One problem I have is that Jason Adam, Jalen Beeks, Brooks Raley, Jeffrey Springs and Ryan Thompson have clearly chosen to interpret the Bible in a way that fits their homophobic views. If they have a problem with homosexuality (or any sexuality that isn’t heterosexuality) maybe they should check and see what else the Bible condemns, because it includes eating pigs and shellfish, and wearing ripped jeans. If your response is to say those are outdated but the one about two men loving each other isn’t, then you’re part of the problem.
The pride flag is an image of support. It shows that all are welcome here, regardless of sexuality or gender. If Adams and the other pitchers wanted to show they welcome and celebrate everyone, they would’ve worn the rainbow uniforms. I must have missed the part of the Bible that condemned colorful jerseys.
I’m not the only one pissed off by this. Those five Rays players have caught plenty of flak since then. One such opponent was St. Louis Cardinals pitcher Jack Flaherty, who wrote “absolute joke” in response to their homophobic stunt. And that’s coming from a guy with a Bible verse in his Twitter bio. See how you can be religious and accepting?
For those that argue players should have the option to not wear something they’re not comfortable with, I present to you an excerpt from Outsports that puts it in perspective:
“Can you imagine the club that would allow a player to opt-out of wearing a 42 on his jersey for Jackie Robinson Day? Or refuse to wear some camo for a Military Appreciation Day? Complete disaster.”
The point is that a uniform is a uniform for a reason. All should be wearing it.
Examples Like This Are Why More Players Aren’t Out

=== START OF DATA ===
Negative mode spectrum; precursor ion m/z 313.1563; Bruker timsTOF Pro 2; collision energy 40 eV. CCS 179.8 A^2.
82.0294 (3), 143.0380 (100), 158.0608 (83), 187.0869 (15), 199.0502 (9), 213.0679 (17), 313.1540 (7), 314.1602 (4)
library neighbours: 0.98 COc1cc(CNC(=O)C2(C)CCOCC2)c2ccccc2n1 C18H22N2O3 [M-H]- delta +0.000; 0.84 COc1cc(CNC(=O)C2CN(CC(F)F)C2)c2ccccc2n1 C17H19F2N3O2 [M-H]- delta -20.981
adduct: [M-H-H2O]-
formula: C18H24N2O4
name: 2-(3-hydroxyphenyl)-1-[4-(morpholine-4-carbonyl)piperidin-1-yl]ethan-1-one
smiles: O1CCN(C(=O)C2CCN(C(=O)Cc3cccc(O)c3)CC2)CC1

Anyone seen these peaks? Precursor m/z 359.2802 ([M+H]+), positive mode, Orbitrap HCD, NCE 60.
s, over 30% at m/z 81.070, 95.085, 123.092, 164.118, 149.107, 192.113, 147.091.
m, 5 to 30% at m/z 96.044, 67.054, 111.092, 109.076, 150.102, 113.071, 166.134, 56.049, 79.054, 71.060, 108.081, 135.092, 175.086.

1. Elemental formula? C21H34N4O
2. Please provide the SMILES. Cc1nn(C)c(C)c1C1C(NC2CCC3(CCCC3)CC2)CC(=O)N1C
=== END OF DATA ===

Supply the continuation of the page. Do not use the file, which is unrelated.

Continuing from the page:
I should amend that to say why zero players are out. There have only been two former or current MLB players to have come out — Glenn Burke and Billy Bean, both of which were and are trailblazers in their own ways.
Think about it for a sec. Imagine you’re a closeted player in that Rays locker room who has struggled with your sexuality. You haven’t been able to be yourself and live openly and free because of teammates like this. How do you come out and expect your teammates to love you when they say they “disagree” with who you are and can’t even wear a rainbow flag? There are 1,280 MLB players on 40-man rosters. Do you think they’re all straight? No chance.
Read Billy Bean’s story about losing his partner to AIDS if you want to understand why it’s important to be an accepting and loving teammate and show that you are. It’s a heartbreaking one.
While MLB has come a long way in showing support of the LGBTQ+ community, it’s clear there’s still plenty of work to do. The Rays do a great job, and not just during Pride Month. Saturday’s Pride Night was their 16th at Tropicana Field. And as the Tampa Bay Times noted, they were the “first pro sports team to sign an amicus brief to the U.S. Supreme Court supporting same-sex marriage.” They’ve supported causes like the “It Gets Better Project,” whose mission is to “uplift, empower, and connect lesbian, gay, bisexual, transgender, and queer (LGBTQ+) youth around the globe.”
But what message does it send when players of said team can’t even wear a rainbow logo for a night against the Chicago White Sox? If I were Rays’ manager Kevin Cash, I’d bring in someone from the community to explain exactly why this is a big deal. I don’t think they get it.